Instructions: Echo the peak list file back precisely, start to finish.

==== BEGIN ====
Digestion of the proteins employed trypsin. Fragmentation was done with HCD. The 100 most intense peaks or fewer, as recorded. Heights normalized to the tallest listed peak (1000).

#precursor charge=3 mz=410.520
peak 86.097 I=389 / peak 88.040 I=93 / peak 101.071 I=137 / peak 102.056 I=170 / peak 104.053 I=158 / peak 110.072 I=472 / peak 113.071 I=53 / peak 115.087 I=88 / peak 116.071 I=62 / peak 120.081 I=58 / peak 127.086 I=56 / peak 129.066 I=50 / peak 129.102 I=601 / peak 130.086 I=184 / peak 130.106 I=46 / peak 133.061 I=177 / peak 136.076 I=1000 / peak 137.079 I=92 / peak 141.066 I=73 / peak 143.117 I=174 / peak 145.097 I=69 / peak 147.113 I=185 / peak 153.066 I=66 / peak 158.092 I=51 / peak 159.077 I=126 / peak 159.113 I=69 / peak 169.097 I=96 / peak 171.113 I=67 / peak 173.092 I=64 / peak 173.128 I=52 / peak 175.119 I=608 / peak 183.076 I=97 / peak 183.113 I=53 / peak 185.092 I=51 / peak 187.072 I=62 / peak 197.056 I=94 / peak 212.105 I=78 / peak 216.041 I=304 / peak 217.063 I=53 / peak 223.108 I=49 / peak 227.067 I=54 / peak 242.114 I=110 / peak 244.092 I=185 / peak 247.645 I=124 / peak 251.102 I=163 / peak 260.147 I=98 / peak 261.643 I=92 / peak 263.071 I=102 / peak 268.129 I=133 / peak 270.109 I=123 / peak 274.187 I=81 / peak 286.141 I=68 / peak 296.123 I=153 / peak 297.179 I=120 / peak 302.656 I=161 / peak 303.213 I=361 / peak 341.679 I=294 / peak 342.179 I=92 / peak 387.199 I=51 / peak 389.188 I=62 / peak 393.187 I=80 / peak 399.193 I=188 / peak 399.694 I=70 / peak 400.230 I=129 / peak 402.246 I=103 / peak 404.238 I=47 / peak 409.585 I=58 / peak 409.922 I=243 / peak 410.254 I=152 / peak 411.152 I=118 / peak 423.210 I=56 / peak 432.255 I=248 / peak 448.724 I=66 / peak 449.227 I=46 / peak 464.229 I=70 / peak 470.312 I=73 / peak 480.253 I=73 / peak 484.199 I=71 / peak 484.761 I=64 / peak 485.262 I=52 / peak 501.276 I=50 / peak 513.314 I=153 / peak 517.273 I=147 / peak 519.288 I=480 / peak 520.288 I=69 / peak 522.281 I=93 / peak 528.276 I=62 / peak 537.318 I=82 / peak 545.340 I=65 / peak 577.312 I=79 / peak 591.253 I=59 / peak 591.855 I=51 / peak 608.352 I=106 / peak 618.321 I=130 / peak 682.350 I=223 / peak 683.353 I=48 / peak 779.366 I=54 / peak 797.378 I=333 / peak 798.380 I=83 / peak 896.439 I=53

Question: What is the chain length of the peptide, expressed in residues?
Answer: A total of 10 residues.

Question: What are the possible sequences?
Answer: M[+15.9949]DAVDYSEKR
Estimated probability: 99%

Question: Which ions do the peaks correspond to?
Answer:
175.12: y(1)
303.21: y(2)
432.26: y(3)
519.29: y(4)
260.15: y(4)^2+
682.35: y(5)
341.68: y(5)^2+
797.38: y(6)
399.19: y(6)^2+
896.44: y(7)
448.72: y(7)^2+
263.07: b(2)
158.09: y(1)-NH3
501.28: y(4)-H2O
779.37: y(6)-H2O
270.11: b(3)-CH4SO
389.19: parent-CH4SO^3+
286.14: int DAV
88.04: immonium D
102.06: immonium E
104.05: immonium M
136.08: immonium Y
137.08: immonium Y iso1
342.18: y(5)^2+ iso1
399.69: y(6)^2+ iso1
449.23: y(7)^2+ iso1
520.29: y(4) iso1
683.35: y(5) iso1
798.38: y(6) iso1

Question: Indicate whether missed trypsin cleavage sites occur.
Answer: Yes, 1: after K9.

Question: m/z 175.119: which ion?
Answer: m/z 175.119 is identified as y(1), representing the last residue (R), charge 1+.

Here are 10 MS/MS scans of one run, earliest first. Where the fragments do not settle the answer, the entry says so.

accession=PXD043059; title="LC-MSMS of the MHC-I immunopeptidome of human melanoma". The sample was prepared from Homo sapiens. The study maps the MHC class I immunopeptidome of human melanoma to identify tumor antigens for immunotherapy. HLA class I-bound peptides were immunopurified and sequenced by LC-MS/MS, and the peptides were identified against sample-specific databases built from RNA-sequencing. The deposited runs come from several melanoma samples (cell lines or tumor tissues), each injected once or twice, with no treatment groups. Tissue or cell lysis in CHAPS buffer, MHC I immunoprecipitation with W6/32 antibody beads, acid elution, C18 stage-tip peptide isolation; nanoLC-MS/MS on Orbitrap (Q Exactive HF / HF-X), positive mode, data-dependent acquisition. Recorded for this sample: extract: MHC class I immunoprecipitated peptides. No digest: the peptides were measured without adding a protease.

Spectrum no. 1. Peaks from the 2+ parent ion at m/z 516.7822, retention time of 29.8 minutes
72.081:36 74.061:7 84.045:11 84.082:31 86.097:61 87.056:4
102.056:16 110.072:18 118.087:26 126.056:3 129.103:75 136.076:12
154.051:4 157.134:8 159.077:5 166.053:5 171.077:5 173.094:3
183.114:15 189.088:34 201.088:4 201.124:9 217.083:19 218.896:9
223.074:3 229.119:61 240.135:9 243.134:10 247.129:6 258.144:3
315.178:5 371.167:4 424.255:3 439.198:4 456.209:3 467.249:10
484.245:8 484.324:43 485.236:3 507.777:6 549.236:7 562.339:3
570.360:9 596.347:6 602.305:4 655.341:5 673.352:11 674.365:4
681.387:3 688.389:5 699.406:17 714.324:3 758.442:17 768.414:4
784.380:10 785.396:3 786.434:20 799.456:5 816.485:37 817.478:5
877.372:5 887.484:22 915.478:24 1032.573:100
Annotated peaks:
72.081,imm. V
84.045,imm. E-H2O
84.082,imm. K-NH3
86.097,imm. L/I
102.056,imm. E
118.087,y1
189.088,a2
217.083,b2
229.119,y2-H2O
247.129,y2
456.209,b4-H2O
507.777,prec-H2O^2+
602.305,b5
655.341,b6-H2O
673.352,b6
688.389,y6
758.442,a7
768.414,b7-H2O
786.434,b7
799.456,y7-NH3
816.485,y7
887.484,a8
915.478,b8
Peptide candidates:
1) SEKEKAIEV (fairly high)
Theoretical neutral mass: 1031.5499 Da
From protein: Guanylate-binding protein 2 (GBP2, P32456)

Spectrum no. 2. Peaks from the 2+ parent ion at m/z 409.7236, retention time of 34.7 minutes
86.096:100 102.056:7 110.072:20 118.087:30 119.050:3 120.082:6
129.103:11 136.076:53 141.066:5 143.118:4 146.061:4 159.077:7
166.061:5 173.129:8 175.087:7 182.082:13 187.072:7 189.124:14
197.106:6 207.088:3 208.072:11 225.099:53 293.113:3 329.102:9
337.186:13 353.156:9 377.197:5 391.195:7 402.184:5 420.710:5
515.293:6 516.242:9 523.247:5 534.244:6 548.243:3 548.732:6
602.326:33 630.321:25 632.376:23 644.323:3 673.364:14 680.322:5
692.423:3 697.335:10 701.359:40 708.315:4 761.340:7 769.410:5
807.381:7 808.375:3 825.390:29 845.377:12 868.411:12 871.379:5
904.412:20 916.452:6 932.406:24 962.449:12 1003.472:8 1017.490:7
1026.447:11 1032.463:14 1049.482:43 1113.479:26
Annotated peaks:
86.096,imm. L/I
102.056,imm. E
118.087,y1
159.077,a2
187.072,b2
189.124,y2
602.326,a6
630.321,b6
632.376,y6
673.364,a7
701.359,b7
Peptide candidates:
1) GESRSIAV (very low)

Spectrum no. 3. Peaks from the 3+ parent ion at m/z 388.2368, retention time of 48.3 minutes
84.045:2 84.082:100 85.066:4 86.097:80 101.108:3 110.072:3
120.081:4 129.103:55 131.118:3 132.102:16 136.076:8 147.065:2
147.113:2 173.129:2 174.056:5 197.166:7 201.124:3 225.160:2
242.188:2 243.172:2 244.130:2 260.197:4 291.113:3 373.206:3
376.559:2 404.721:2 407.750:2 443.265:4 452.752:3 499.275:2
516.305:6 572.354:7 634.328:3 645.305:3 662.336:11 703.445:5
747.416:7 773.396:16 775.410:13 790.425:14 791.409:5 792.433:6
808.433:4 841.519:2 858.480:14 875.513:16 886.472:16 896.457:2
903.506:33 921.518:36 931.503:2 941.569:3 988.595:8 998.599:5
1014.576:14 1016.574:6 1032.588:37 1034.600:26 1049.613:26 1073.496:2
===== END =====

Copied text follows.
Digestion of the proteins employed trypsin. Fragmentation was done with HCD. The 100 most intense peaks or fewer, as recorded. Heights normalized to the tallest listed peak (1000).

#precursor charge=3 mz=410.520
peak 86.097 I=389 / peak 88.040 I=93 / peak 101.071 I=137 / peak 102.056 I=170 / peak 104.053 I=158 / peak 110.072 I=472 / peak 113.071 I=53 / peak 115.087 I=88 / peak 116.071 I=62 / peak 120.081 I=58 / peak 127.086 I=56 / peak 129.066 I=50 / peak 129.102 I=601 / peak 130.086 I=184 / peak 130.106 I=46 / peak 133.061 I=177 / peak 136.076 I=1000 / peak 137.079 I=92 / peak 141.066 I=73 / peak 143.117 I=174 / peak 145.097 I=69 / peak 147.113 I=185 / peak 153.066 I=66 / peak 158.092 I=51 / peak 159.077 I=126 / peak 159.113 I=69 / peak 169.097 I=96 / peak 171.113 I=67 / peak 173.092 I=64 / peak 173.128 I=52 / peak 175.119 I=608 / peak 183.076 I=97 / peak 183.113 I=53 / peak 185.092 I=51 / peak 187.072 I=62 / peak 197.056 I=94 / peak 212.105 I=78 / peak 216.041 I=304 / peak 217.063 I=53 / peak 223.108 I=49 / peak 227.067 I=54 / peak 242.114 I=110 / peak 244.092 I=185 / peak 247.645 I=124 / peak 251.102 I=163 / peak 260.147 I=98 / peak 261.643 I=92 / peak 263.071 I=102 / peak 268.129 I=133 / peak 270.109 I=123 / peak 274.187 I=81 / peak 286.141 I=68 / peak 296.123 I=153 / peak 297.179 I=120 / peak 302.656 I=161 / peak 303.213 I=361 / peak 341.679 I=294 / peak 342.179 I=92 / peak 387.199 I=51 / peak 389.188 I=62 / peak 393.187 I=80 / peak 399.193 I=188 / peak 399.694 I=70 / peak 400.230 I=129 / peak 402.246 I=103 / peak 404.238 I=47 / peak 409.585 I=58 / peak 409.922 I=243 / peak 410.254 I=152 / peak 411.152 I=118 / peak 423.210 I=56 / peak 432.255 I=248 / peak 448.724 I=66 / peak 449.227 I=46 / peak 464.229 I=70 / peak 470.312 I=73 / peak 480.253 I=73 / peak 484.199 I=71 / peak 484.761 I=64 / peak 485.262 I=52 / peak 501.276 I=50 / peak 513.314 I=153 / peak 517.273 I=147 / peak 519.288 I=480 / peak 520.288 I=69 / peak 522.281 I=93 / peak 528.276 I=62 / peak 537.318 I=82 / peak 545.340 I=65 / peak 577.312 I=79 / peak 591.253 I=59 / peak 591.855 I=51 / peak 608.352 I=106 / peak 618.321 I=130 / peak 682.350 I=223 / peak 683.353 I=48 / peak 779.366 I=54 / peak 797.378 I=333 / peak 798.380 I=83 / peak 896.439 I=53

Question: What is the chain length of the peptide, expressed in residues?
Answer: A total of 10 residues.

Question: What are the possible sequences?
Answer: M[+15.9949]DAVDYSEKR
Estimated probability: 99%

Question: Which ions do the peaks correspond to?
Answer:
175.12: y(1)
303.21: y(2)
432.26: y(3)
519.29: y(4)
260.15: y(4)^2+
682.35: y(5)
341.68: y(5)^2+
797.38: y(6)
399.19: y(6)^2+
896.44: y(7)
448.72: y(7)^2+
263.07: b(2)
158.09: y(1)-NH3
501.28: y(4)-H2O
779.37: y(6)-H2O
270.11: b(3)-CH4SO
389.19: parent-CH4SO^3+
286.14: int DAV
88.04: immonium D
102.06: immonium E
104.05: immonium M
136.08: immonium Y
137.08: immonium Y iso1
342.18: y(5)^2+ iso1
399.69: y(6)^2+ iso1
449.23: y(7)^2+ iso1
520.29: y(4) iso1
683.35: y(5) iso1
798.38: y(6) iso1

Question: Indicate whether missed trypsin cleavage sites occur.
Answer: Yes, 1: after K9.

Question: m/z 175.119: which ion?
Answer: m/z 175.119 is identified as y(1), representing the last residue (R), charge 1+.

Here are 10 MS/MS scans of one run, earliest first. Where the fragments do not settle the answer, the entry says so.

accession=PXD043059; title="LC-MSMS of the MHC-I immunopeptidome of human melanoma". The sample was prepared from Homo sapiens. The study maps the MHC class I immunopeptidome of human melanoma to identify tumor antigens for immunotherapy. HLA class I-bound peptides were immunopurified and sequenced by LC-MS/MS, and the peptides were identified against sample-specific databases built from RNA-sequencing. The deposited runs come from several melanoma samples (cell lines or tumor tissues), each injected once or twice, with no treatment groups. Tissue or cell lysis in CHAPS buffer, MHC I immunoprecipitation with W6/32 antibody beads, acid elution, C18 stage-tip peptide isolation; nanoLC-MS/MS on Orbitrap (Q Exactive HF / HF-X), positive mode, data-dependent acquisition. Recorded for this sample: extract: MHC class I immunoprecipitated peptides. No digest: the peptides were measured without adding a protease.

Spectrum no. 1. Peaks from the 2+ parent ion at m/z 516.7822, retention time of 29.8 minutes
72.081:36 74.061:7 84.045:11 84.082:31 86.097:61 87.056:4
102.056:16 110.072:18 118.087:26 126.056:3 129.103:75 136.076:12
154.051:4 157.134:8 159.077:5 166.053:5 171.077:5 173.094:3
183.114:15 189.088:34 201.088:4 201.124:9 217.083:19 218.896:9
223.074:3 229.119:61 240.135:9 243.134:10 247.129:6 258.144:3
315.178:5 371.167:4 424.255:3 439.198:4 456.209:3 467.249:10
484.245:8 484.324:43 485.236:3 507.777:6 549.236:7 562.339:3
570.360:9 596.347:6 602.305:4 655.341:5 673.352:11 674.365:4
681.387:3 688.389:5 699.406:17 714.324:3 758.442:17 768.414:4
784.380:10 785.396:3 786.434:20 799.456:5 816.485:37 817.478:5
877.372:5 887.484:22 915.478:24 1032.573:100
Annotated peaks:
72.081,imm. V
84.045,imm. E-H2O
84.082,imm. K-NH3
86.097,imm. L/I
102.056,imm. E
118.087,y1
189.088,a2
217.083,b2
229.119,y2-H2O
247.129,y2
456.209,b4-H2O
507.777,prec-H2O^2+
602.305,b5
655.341,b6-H2O
673.352,b6
688.389,y6
758.442,a7
768.414,b7-H2O
786.434,b7
799.456,y7-NH3
816.485,y7
887.484,a8
915.478,b8
Peptide candidates:
1) SEKEKAIEV (fairly high)
Theoretical neutral mass: 1031.5499 Da
From protein: Guanylate-binding protein 2 (GBP2, P32456)

Spectrum no. 2. Peaks from the 2+ parent ion at m/z 409.7236, retention time of 34.7 minutes
86.096:100 102.056:7 110.072:20 118.087:30 119.050:3 120.082:6
129.103:11 136.076:53 141.066:5 143.118:4 146.061:4 159.077:7
166.061:5 173.129:8 175.087:7 182.082:13 187.072:7 189.124:14
197.106:6 207.088:3 208.072:11 225.099:53 293.113:3 329.102:9
337.186:13 353.156:9 377.197:5 391.195:7 402.184:5 420.710:5
515.293:6 516.242:9 523.247:5 534.244:6 548.243:3 548.732:6
602.326:33 630.321:25 632.376:23 644.323:3 673.364:14 680.322:5
692.423:3 697.335:10 701.359:40 708.315:4 761.340:7 769.410:5
807.381:7 808.375:3 825.390:29 845.377:12 868.411:12 871.379:5
904.412:20 916.452:6 932.406:24 962.449:12 1003.472:8 1017.490:7
1026.447:11 1032.463:14 1049.482:43 1113.479:26
Annotated peaks:
86.096,imm. L/I
102.056,imm. E
118.087,y1
159.077,a2
187.072,b2
189.124,y2
602.326,a6
630.321,b6
632.376,y6
673.364,a7
701.359,b7
Peptide candidates:
1) GESRSIAV (very low)

Spectrum no. 3. Peaks from the 3+ parent ion at m/z 388.2368, retention time of 48.3 minutes
84.045:2 84.082:100 85.066:4 86.097:80 101.108:3 110.072:3
120.081:4 129.103:55 131.118:3 132.102:16 136.076:8 147.065:2
147.113:2 173.129:2 174.056:5 197.166:7 201.124:3 225.160:2
242.188:2 243.172:2 244.130:2 260.197:4 291.113:3 373.206:3
376.559:2 404.721:2 407.750:2 443.265:4 452.752:3 499.275:2
516.305:6 572.354:7 634.328:3 645.305:3 662.336:11 703.445:5
747.416:7 773.396:16 775.410:13 790.425:14 791.409:5 792.433:6
808.433:4 841.519:2 858.480:14 875.513:16 886.472:16 896.457:2
903.506:33 921.518:36 931.503:2 941.569:3 988.595:8 998.599:5
1014.576:14 1016.574:6 1032.588:37 1034.600:26 1049.613:26 1073.496:2